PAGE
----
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Michael Collier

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Everything posted by Michael Collier

  1. In the future you should have a section of your contract, be it work-for-hire or any other arangement, where you grant only a limited copyright to them for 30 days. once the invoice is paid it should have provisions for a permanent transfer of rights to them, but should the invoice not be paid, copyright remains your domain. If you don't have that agreement in place, you can't easily prevent them from using the work. If it were in place it would be a simple matter of calling the station, and sending them a cease and desist order, which would really light a fire under the butts of the people who owe you.. ...hindsight is 20/20. I started using this clause in my work-for-hire agreements after I got burned once.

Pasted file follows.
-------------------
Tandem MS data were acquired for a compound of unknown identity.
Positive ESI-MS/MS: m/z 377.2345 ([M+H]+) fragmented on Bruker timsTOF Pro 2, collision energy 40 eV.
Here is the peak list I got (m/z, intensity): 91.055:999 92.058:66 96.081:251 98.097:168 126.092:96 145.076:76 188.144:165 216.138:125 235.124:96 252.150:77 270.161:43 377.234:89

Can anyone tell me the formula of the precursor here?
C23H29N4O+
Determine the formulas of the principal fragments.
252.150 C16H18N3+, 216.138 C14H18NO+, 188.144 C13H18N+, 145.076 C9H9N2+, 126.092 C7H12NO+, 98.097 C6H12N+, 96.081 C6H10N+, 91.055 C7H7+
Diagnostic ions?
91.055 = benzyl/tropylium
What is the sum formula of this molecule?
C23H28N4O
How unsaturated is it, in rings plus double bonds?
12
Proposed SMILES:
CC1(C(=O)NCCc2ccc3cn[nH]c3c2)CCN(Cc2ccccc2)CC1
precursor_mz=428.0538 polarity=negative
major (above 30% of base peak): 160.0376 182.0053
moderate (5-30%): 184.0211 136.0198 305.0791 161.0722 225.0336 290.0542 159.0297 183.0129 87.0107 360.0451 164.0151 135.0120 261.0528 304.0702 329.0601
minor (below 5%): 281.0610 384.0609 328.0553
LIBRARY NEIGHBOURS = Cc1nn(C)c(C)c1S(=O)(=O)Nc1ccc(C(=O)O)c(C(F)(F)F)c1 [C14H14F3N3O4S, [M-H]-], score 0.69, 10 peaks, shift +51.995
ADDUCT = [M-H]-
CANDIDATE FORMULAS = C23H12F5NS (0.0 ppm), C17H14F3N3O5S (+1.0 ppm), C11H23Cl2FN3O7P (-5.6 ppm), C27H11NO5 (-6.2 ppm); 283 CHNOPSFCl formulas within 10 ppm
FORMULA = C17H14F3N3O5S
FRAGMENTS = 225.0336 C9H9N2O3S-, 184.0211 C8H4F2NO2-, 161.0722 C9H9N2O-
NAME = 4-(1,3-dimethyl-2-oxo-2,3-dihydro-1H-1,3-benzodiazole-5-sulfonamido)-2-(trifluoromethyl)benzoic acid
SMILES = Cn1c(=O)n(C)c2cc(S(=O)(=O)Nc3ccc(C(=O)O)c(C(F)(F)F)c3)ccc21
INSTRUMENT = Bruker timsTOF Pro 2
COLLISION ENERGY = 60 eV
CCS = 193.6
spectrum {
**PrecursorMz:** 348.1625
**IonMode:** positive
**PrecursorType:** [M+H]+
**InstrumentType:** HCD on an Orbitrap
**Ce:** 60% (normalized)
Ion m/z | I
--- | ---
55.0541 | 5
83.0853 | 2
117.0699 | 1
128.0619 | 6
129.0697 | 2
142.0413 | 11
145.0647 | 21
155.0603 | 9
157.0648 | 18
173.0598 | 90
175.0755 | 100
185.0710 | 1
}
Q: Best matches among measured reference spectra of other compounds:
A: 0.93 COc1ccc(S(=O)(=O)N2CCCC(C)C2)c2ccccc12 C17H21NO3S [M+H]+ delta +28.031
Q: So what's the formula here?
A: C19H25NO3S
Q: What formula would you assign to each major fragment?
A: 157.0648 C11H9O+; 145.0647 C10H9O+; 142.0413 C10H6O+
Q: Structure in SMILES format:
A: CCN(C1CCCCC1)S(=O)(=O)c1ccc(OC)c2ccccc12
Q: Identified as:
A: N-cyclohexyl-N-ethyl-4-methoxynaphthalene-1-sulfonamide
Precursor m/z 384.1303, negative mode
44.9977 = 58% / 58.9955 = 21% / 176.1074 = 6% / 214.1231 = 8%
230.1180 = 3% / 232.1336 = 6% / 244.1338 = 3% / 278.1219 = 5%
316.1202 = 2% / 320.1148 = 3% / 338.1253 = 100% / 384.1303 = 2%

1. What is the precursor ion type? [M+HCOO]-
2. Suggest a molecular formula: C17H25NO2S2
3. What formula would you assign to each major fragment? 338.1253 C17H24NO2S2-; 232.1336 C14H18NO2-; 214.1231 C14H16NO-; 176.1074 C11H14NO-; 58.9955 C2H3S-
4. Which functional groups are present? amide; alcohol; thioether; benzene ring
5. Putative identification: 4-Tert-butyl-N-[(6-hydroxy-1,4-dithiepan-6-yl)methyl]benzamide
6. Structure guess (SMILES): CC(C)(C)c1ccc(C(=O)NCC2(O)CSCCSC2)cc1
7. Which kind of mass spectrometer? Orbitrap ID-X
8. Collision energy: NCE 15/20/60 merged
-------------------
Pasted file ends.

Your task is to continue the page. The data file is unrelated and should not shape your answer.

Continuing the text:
2. Your going to have a few issues to deal with Matt, and don't think I am piling on, because if you check my posts I am doing virtually the same thing. I also don't think Keith was out to antagonize you, just point out flaws in a sharp way....in my experience that's what engineers do best. I doubt he was trying to insult you. But here's my (hopefully) constructive criticism with your design so far. First 555 wont do the trick. They stay somewhat stable, but not nearly enough. By your own calculations 36 frames off per mag, and that's under ideal circumstances. As temperature changes, so too will the clock cycle. Though it will stay relatively stable at that new rate, you'd have to trim the timing every time temperature changed. I am not sure why you have such an aversion to crystals. A crystal can cost as little as a dollar, and you can use, as was mentioned, microcontrollers to bring the clock rate down to what you need. Programing a chip to do that would be very simple indeed, and with your programing background it should be easy to either learn the asm language of the chip you plan to use, or to use a C compiler. The problem you will have with steppers is the control. Yes you can add a gear to make the camera advance one frame every step. But conservation of energy tells you that won't be free. If you have a 1.8deg stepper, you need 200 times the torque required to inch the camera to drive it (plus efficiency loss due to the mechanical gearing down). If you have a 7.5deg stepper, you still need 48 times the torque. Finding a stepper with the required power might prove difficult, depending on the action of the camera in question. The next problem is the intermittent start stop cycle of those motors. Every time it advances, all the gears will slap against each other, and when it stops, the play will allow them to hit the other side of the teeth, making 48 distinct pops per second. The volume would be determined by the amount of play, the speed of the motor, and the effort it takes to move one frame. It would be far from silent, and might negate the positives of being somewhat near sync speed, regardless of how silent the motor sounds stand alone on a work bench. .......(tangent I just thought of, given the speed a stepper moves at between steps, wouldn't it be a danger to the film itself? if the stepper moves in milliseconds, the acceleration of the film stock might be too much for it to manage, resulting in the pull down pin breaking or tearing perfs? just a thought) If you move forward, and find a way to resolve the above problems, you should look into upping the frequency to 48hz, and gear the motor to only advance 1/2 frame. If it advanced an entire frame within the time it takes to turn the motor one step, you might find the exposure time is inconsistent and quite short. If you have a signal to open the shutter and another to close and advance, the exposure portion would be more stable. Even better would be to up the frequency 4.8khz and drive a 1.8deg stepper at 24 revs/sec (with a 1:1 drive gearing to the camera's movement) That way there is constant pressure on the gears But I think the best bet would be to use a DC motor with feedback. Its complicated, but its doable. It will also ease wear and tear on gears that were designed for consumer use. They are likely teflon and weak. strong start/stop cycles could reduce the life of your camera. Look into microcontrollers. If you need help getting started I can help, like I said my design works on microcontrollers alone, so I have some experience programming them. You might even be a better programmer than I. You might find a programmer for 12 bucks (like I did), get the company to send you free samples of microcontrollers, which have on board crystal drivers, and get the development environment for free. Net cost, 13 bucks, including the crystal. My project uses everything that people are trying to push on you, and trust me its not the simplest way to go, but the most effective, and not necessarily the most expensive. But crystals, microcontrollers, PLL circuits, and PID control are all very effective techniques to drive a DC motor in perfect phase. BTW, you or someone else mentioned not being able to find a cheap method of determining camera speed. I had extra room on my chip to program in a test tachometer, that now resides on my proto-board. It flashes an LED at a constant speed, and I can look at the disc with the light blockers to see if its in sync or not. If it is, a dot appears to stay rock solid. If not it will drift around the disc one way or another, from which I can determine the exact speed, or reprogram the chip to set a different tach speed. Its ugly, a bit convoluted, but I didn't have to spend anything to determine the stability of my hardware and software. Its helped me solve a bunch of problems anyway.